Hear about Our Lady of the Snows and Bl. Frederic Janssone, plus Pope Francis’ latest reflection on the letter to the Galatians, and the Litany to the Sacred Heart.

In CNA Newsroom (airing 7:06-7:35am ET), Catholics talk about their love for the Traditional Latin Mass, and react to Pope Francis’ recent motu proprio regulating it.

In Fr. Mike Schmitz Homily (airing 7:40-7:56am ET), The apostles asked the question, “What good are these for so many?” Yet, Jesus invited them to give what they had and to trust Him with all of it. Jesus invites us to do the same: Give everything and know that nothing will be wasted.

In the readings for today (airing 8:01-8:06am ET), hear from Numbers 20, Psalm 95, and Matthew 16.

In This Thing Called Adulting (airing 8:06-8:33am ET), Nick Boratenski and Emma Geis talk about vocations and how we live them out in every day life.

In You Were Born for This (airing 8:40-9:13am ET), Fr. John and Mary welcome Dcn. Steve and USMC Major Sharon Sisbarro and have a conversation about how we can draw on some wise principles from the Marine Corp that easily apply to the Christian life.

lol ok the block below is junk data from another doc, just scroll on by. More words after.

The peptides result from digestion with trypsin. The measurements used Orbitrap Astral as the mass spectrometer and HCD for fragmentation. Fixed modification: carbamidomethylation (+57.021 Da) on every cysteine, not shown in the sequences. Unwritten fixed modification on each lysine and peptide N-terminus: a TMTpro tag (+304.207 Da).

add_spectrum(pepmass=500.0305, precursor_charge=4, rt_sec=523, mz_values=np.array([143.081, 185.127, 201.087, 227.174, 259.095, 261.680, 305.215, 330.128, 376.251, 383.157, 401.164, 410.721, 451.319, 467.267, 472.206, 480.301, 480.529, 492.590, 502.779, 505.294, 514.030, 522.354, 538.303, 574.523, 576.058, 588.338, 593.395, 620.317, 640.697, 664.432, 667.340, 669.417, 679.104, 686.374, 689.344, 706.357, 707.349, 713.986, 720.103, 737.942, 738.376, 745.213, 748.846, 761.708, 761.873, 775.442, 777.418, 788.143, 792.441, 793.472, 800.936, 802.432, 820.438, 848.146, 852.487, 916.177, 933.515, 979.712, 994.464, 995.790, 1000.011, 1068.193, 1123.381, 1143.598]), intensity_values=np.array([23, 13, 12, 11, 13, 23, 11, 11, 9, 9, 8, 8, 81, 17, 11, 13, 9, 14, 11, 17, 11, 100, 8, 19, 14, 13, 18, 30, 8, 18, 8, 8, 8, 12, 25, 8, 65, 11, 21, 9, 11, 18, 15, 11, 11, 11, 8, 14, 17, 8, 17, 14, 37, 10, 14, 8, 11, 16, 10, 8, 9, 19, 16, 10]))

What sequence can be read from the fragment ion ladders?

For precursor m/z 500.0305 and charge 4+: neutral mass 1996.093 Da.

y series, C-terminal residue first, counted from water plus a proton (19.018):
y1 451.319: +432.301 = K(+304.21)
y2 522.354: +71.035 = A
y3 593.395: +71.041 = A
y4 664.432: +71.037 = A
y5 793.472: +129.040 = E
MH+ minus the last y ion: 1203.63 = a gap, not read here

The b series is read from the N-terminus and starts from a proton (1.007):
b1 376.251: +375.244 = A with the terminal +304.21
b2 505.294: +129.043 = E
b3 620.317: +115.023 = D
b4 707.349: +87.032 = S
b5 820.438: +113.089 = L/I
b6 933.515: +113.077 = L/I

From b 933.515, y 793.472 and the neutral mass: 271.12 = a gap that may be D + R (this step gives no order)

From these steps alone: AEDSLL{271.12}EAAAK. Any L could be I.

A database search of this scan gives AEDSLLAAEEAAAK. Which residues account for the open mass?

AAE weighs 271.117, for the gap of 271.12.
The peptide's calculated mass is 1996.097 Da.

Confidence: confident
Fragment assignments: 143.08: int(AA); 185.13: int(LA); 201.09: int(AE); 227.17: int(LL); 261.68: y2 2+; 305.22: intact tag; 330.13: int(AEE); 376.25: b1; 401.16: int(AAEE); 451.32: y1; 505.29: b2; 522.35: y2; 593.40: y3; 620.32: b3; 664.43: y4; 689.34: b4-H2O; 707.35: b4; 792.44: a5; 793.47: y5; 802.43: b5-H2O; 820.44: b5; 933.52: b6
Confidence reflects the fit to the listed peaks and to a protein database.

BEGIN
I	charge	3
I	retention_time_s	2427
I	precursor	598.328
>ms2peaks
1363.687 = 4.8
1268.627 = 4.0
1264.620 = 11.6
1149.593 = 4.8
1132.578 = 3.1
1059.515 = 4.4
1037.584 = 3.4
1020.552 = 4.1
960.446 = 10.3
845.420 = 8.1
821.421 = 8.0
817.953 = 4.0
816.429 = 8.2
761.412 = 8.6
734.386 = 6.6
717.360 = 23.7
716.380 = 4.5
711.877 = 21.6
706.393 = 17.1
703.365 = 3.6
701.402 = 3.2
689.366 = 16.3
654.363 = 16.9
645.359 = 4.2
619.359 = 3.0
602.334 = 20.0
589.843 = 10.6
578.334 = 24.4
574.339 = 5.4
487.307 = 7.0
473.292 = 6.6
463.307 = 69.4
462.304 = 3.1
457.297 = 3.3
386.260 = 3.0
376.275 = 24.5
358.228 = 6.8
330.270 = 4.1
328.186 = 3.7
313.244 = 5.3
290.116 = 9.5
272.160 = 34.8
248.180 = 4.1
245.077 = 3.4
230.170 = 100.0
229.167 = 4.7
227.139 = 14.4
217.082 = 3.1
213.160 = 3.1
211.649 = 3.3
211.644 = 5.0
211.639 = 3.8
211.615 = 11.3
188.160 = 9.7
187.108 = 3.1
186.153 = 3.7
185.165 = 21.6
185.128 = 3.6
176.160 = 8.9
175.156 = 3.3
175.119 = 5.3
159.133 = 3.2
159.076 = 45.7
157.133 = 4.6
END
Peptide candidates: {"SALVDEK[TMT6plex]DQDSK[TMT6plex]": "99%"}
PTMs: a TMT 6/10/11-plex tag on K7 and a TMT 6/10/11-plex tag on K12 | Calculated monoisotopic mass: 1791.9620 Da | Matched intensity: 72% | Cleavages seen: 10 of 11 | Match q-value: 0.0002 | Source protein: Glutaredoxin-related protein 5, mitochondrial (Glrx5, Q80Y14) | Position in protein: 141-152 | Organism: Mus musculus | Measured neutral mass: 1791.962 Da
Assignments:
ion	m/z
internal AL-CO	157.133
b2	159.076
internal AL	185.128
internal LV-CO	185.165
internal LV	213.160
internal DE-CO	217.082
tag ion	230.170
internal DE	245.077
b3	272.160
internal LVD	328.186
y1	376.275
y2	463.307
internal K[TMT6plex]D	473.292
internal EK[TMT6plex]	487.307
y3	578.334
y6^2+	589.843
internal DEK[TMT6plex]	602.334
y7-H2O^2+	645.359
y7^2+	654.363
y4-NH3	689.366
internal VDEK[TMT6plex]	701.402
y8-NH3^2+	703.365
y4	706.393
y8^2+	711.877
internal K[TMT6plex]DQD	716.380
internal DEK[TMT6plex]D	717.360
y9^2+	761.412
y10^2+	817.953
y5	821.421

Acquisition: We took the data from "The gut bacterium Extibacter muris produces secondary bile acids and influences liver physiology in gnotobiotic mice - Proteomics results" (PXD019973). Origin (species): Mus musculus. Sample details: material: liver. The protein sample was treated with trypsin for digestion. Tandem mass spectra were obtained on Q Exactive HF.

In Catholic Bytes (airing 9:16-9:28am ET), Ever wonder what it would be like to walk around in clerics? Check out this episode for some fun stories.

In Pints with Jack (airing 9:34-10:16am ET), end “Narnia Month” by going “Beyond Narnia” with Dr. Ray Baker, discussing his book, “Beyond Narnia: The Theology and Apologetics of C.S. Lewis”.

In Counsel of Trent (airing 10:19-10:42am ET), Trent examines the Rapture and explains what the Bible really teaches about the end of the world.

In Outside the Walls (airing 10:47-11:43am ET), Allison Ciraulo, mother of 3, talks about Motherhood as a path to sainthood.

In Building Through Him (airing 11:46-12:10pm ET), Mary Jo Parrish talks about how we often feel like we are drowning in the chaos of our distractions and busyness but the Lord desires to offer us rest and to remind us to Whom we truly belong.

In Ten Thousand Places (airing 12:13-1:00pm ET), the stew of ideas in which most Europeans and Americans live today has been shaped greatly by a period of history called “The Enlightenment.” But what is the Enlightenment? And how might it be influencing the way we think about history, politics, the Church, the value of curiosity, and even knowledge itself?